Back in the 1930s, a former football coach in Mississippi wrote a letter to his mentor, Bob Zuppke, who happened to be the head coach at the University of Illinois. "The Southern schools are getting it down to a science, greeting and hand shaking, seeing that they have a place to eat, a place to sleep, often they pay the traveling expenses for the better boys, they try them out just to see (how fast they could run and how well they withstood physical contact)," the coach wrote, according to John Sayle Watterson's definitive history of college football. In the south, this correspondent wrote, the schools even sponsored free coaching schools for high-school coaches.
The purpose of the letter was an offer to help Zuppke introduce more aggressive "southern" recruiting tactics into the Big Ten. The Big Ten had to keep up somehow, especially after the Southeastern Conference began rewarding outright football scholarships in 1935. And ever since then—and even before then—the Big Ten and the SEC have stood in symbolic opposition, with the former largely standing for more rigid codes of conduct and the latter pushing to liberalize the rules (never mind that the public rhetoric often belied a sense of hypocrisy—the Big Ten, in particular, was never quite as clean as it portrayed itself to be). Eight decades later, not much had changed. Well, not until this offseason, when a wild catalyst was thrown into the mix.
That catalyst, of course, is Michigan football coach Jim Harbaugh, who is apparently willing to do or say whatever it takes to upset the dominant paradigm. The Big Ten and SEC are still butting heads, this time over the issue of satellite camps, which may have an adjacent noble purpose but are also tools for programs like Michigan to recruit in areas they otherwise wouldn't, particularly in the south.
Harbaugh's public push to restore satellite camps managed to raise the hackles of Alabama coach Nick Saban, who unleashed a rant about them this week at the SEC's spring meetings, comparing satellite camps to "the wild, wild west." And Harbaugh responded to this on Twitter by pointing out that a member of Saban's coaching staff was dismissed this spring for alleged recruiting violations.
And then Saban said: "That's his business. I don't really care what he thinks or tweets. I say what I think is best for college football and say what I think is best for the players and the kids."
And then Harbaugh said: "The issue was what I said it was. Somebody that had just recently broken rules and has that in their history is lecturing us coaches—us other coaches—about potentially violating rules. I just thought it was hypocritical. I thought it was a hypocritical act."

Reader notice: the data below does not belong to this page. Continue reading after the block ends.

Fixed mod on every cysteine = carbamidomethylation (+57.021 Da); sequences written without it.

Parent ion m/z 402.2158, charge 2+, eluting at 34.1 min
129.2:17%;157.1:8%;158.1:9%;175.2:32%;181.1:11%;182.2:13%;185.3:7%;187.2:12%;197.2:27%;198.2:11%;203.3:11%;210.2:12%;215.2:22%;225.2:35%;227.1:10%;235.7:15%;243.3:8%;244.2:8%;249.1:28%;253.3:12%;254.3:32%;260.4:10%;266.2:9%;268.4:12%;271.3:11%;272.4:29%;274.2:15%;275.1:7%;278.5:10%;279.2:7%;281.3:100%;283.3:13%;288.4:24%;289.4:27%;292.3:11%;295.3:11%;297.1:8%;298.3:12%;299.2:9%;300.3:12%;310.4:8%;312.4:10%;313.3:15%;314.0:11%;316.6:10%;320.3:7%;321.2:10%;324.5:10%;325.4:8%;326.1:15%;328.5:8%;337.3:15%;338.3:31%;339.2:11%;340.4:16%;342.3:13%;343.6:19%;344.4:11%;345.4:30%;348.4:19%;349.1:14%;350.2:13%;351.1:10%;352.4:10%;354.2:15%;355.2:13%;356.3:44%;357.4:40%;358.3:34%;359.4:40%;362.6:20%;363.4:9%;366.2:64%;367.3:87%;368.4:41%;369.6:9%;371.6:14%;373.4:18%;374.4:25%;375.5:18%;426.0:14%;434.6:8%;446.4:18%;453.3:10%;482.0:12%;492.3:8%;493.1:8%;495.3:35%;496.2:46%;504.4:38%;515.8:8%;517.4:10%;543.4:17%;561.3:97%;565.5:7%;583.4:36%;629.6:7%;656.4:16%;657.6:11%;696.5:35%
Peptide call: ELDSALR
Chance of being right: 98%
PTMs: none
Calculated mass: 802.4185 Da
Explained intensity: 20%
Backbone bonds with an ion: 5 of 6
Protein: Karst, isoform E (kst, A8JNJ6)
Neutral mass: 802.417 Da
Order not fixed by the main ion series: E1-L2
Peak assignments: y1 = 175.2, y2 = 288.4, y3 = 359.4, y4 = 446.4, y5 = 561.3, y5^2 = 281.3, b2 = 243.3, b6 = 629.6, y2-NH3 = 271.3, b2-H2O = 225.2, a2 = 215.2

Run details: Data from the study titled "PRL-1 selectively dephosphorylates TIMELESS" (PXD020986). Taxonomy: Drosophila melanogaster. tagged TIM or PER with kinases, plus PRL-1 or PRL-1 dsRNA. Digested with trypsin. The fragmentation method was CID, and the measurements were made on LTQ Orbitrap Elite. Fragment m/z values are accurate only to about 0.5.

If this all seems like a childish back-and-forth worthy of our current political climate, there's probably a reason for that. Because in the end, I think this whole kerfuffle is less about satellite camps and more about the ever-roiling politics of a sport that is in the midst of radical changes.
At this point, the rhetoric has so obfuscated the central issue that I honestly don't know if Harbaugh's central claim about the utility of satellite camps is right or wrong. But I kind of think that's not the point anymore. I kind of think what Harbaugh is trying to do is far more Machiavellian than that. I think he's trying to upend the status quo, to go straight at what has long been perceived as the SEC's central weakness compared to the Big Ten—a perceived emphasis on "winning at all costs" that goes back nearly a century—and utilize that to alter the recruiting paradigm of the Big Ten itself.
Everyone knows by now that the vast wealth of high-school talent is in the south, where high school football matters more than anywhere else. That's not going to change anytime soon; in fact, it's likely that this will become more pronounced if football cannot solve its concussion crisis, leading parents in other regions of the country to become more likely to funnel their children into less overtly treacherous sports.
So Harbaugh is firing a shot across the bow of the traditional Big Ten-SEC relationship. We're not going to react to you this time, in the way Bob Zuppke was once urged to, Harbaugh seems to be saying. We're going to move first. For once, a Big Ten coach is the one pushing the envelope, whether you agree with him or not. For once, the SEC has been put on defense. That, I imagine, was at least one of Harbaugh's goals from the beginning.
And maybe it won't make a lasting difference. The talent is still in the south, which means the majority of the talent is going to wind up staying in the south. Maybe Saban will retire within five years, and maybe Harbaugh will wind up back in the NFL within five years, and maybe everything will revert back to the way it's long been, with the Big Ten cultivating an often self-righteous amateuristic bent and the SEC advocating for more looseness. Maybe all of this will matter less if the system itself is altered by the Supreme Court taking up the Ed O'Bannon antitrust case appeal, or by other legal action. But if nothing else, it is a fascinating break in an otherwise dull part of the college football offseason. This is the gift of Jim Harbaugh: He's honed that sense of provocation to a science.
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